Viking Ingvar Cruise Review by firsttimewithcunard: Waterways of the Tsars: disappointing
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Waterways of the Tsars: disappointing
VIKING RIVER CRUISE
WATERWAYS OF THE TSARS
This was a holiday which included some unforgettable experiences; not only in St Petersburg and Moscow, but also in places like the delightful Yaroslav and Uglich which we visited en route. But there were some disappointing elements too. Overall we thought the cruise provided relatively poor value for money. Although some of the cruising along the Volga, particularly on the approach to Moscow, was very enjoyable more of it, near to St Petersburg, was monotonous with little to see other than miles and miles of unchanging birch forest. The fare we paid would have allowed us instead to stay in very good St Petersburg and Moscow hotels and travel between the cities on the vary fast (4 hour) express train.
The Ship (Viking Ingvar)
Although being recently modernised with the additions of balconies this is still an old ship. Built in 1989 it shows its age, not least in the considerable vibration to be felt, even More on the upper deck, in the rear of the boat. It's terribly bland with the public areas more closely resembling a decent cross channel ferry than a cruise liner. It's also very small and those who aren't happy reading or otherwise making their own entertainment will sometimes be bored, particularly when poor weather forces you in from the sun deck or balconies. There are two bars - one generally open during the day and the other during the evening. They're functional but dull. There's no gym and nowhere to walk (the decks having been given up to accommodate balconies). The rooms are fine, albeit small. There are no stewards and no room service although the housekeeping is of a very high standard. We would have found the journey altogether too claustrophobic without a balcony and it was significant that those in rooms only with windows struggled to find somewhere quiet and comfortable to sit during the day.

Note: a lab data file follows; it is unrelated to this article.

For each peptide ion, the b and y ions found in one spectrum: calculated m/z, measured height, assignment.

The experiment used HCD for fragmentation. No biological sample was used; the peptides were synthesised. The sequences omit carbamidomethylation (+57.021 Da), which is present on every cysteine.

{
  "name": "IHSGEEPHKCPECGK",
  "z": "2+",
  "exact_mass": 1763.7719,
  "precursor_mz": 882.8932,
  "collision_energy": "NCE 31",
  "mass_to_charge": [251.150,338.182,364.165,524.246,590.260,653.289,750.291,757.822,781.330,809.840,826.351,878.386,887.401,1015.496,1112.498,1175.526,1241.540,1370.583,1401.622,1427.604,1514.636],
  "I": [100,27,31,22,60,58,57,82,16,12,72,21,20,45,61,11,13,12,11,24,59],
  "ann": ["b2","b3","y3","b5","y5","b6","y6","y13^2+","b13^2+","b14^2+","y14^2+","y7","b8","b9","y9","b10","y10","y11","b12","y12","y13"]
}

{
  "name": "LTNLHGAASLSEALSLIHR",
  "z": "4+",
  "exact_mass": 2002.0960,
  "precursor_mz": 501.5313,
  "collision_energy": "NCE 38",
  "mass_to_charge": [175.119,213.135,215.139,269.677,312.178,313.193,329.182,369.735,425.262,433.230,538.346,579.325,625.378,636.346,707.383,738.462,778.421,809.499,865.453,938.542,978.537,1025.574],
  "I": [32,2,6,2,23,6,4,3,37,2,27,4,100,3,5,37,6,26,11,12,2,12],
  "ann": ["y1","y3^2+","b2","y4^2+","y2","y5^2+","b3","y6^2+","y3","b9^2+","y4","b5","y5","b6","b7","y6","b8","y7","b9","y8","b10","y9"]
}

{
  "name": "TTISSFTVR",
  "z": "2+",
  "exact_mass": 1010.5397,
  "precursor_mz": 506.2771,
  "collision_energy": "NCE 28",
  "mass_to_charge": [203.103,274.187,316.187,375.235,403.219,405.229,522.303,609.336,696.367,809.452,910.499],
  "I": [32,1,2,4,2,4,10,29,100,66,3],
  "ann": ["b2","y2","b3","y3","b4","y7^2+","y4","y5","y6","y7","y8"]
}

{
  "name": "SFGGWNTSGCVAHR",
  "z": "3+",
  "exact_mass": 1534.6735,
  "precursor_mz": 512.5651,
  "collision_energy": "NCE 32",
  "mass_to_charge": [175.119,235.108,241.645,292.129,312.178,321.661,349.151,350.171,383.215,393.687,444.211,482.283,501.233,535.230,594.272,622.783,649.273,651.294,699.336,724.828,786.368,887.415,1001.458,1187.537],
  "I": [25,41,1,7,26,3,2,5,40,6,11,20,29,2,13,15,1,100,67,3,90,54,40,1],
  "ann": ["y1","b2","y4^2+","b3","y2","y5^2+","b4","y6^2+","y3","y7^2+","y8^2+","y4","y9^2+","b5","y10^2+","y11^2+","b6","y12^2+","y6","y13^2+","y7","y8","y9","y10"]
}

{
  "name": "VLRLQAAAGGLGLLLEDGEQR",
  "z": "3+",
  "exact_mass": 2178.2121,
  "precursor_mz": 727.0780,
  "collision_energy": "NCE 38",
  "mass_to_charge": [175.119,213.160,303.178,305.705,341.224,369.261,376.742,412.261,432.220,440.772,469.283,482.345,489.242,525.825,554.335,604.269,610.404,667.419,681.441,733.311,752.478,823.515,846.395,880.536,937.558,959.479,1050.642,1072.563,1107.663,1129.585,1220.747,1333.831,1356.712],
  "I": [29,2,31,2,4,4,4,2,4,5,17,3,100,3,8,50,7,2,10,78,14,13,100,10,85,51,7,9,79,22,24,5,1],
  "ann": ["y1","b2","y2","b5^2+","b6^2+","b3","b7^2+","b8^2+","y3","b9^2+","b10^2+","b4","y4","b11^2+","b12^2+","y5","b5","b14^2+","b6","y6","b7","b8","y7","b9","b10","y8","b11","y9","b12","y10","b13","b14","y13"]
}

It's important to be aware that the boat is a riverboat, certainly not equipped for poor weather. Unfortunately, crossing Lake Lugado (the biggest lake in Europe) at night we met a strong wind hitting the port side and waves of about two metres. The boat pitched from side to side in dramatic fashion and a number of people were ill and quite a lot of damage occurred in the kitchen. The Captain told us that such weather was not particularly exceptional and they cross the lake even when the waves hit three metres.
The food ranges from the very good to the mediocre. Breakfasts are generally excellent with eggs and omelettes cooked to order as well as a full range of bacon, sausage and so on along with continental alternatives. Lunches and dinners were variable. Salads were somewhat monotonous and the fish generally uninspiring. But the steak -available every day - was very good indeed. In comparative terms we would place the standard of food as significantly below, say, Cunard or Holland America and a little below Princess.
There is no fixed seating which we regretted. It meant that waiters did not generally have the opportunity to get to know us, and us them. The service was generally very willing but inconsistent and it was sometimes necessary to be very assertive to get a waiter's attention. Obtaining anything out of the ordinary took some patience (initially, about fifty per cent of our requests for hot milk to be served with our coffee were unsuccessful).